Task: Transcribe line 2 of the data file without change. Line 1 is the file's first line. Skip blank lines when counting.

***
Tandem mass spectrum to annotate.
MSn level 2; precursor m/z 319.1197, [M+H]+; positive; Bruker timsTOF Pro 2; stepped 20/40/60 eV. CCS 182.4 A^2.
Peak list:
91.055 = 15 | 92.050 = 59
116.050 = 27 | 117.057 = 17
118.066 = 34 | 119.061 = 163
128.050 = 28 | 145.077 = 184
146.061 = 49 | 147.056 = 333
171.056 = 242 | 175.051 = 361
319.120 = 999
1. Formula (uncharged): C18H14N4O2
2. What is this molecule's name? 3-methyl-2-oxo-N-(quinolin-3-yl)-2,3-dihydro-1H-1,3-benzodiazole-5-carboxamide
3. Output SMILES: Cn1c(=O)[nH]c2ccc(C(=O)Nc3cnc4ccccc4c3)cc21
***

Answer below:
MSn level 2; precursor m/z 319.1197, [M+H]+; positive; Bruker timsTOF Pro 2; stepped 20/40/60 eV. CCS 182.4 A^2.